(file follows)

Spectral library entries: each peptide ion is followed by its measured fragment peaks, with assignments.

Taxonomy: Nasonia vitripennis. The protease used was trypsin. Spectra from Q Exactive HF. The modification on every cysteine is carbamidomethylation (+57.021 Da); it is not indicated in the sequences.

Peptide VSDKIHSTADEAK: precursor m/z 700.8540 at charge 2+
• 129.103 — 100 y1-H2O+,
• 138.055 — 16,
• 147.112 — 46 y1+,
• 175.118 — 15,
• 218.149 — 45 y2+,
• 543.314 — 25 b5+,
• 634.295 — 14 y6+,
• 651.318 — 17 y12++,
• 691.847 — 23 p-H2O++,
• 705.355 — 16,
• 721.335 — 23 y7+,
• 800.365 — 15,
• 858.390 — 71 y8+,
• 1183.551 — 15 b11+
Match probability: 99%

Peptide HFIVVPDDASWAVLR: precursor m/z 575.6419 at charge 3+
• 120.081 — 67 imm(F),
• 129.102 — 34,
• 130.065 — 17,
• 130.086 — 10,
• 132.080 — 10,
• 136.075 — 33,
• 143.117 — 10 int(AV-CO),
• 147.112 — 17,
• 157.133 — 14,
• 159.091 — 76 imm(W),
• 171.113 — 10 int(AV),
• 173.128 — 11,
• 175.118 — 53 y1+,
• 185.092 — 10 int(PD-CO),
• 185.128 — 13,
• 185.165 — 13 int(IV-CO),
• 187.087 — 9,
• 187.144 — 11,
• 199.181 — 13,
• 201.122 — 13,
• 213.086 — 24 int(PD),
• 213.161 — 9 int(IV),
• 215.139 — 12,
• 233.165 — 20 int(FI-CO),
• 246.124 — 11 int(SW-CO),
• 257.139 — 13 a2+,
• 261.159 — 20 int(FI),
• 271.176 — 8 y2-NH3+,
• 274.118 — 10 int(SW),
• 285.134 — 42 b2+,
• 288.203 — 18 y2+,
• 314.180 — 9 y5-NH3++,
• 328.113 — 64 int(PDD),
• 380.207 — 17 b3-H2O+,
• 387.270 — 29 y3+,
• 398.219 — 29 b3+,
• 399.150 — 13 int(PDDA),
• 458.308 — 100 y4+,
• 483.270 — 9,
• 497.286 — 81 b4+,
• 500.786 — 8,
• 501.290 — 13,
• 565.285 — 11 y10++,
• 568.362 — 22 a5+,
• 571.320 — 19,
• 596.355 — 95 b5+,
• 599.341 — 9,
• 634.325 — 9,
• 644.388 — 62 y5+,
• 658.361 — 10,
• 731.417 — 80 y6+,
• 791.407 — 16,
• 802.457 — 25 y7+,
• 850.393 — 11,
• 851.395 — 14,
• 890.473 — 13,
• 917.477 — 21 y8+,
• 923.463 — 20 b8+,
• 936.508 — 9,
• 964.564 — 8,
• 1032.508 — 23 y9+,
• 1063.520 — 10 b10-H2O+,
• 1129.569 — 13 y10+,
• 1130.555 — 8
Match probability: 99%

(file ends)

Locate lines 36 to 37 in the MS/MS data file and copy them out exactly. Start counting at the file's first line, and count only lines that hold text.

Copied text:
• 187.087 — 9,
• 187.144 — 11,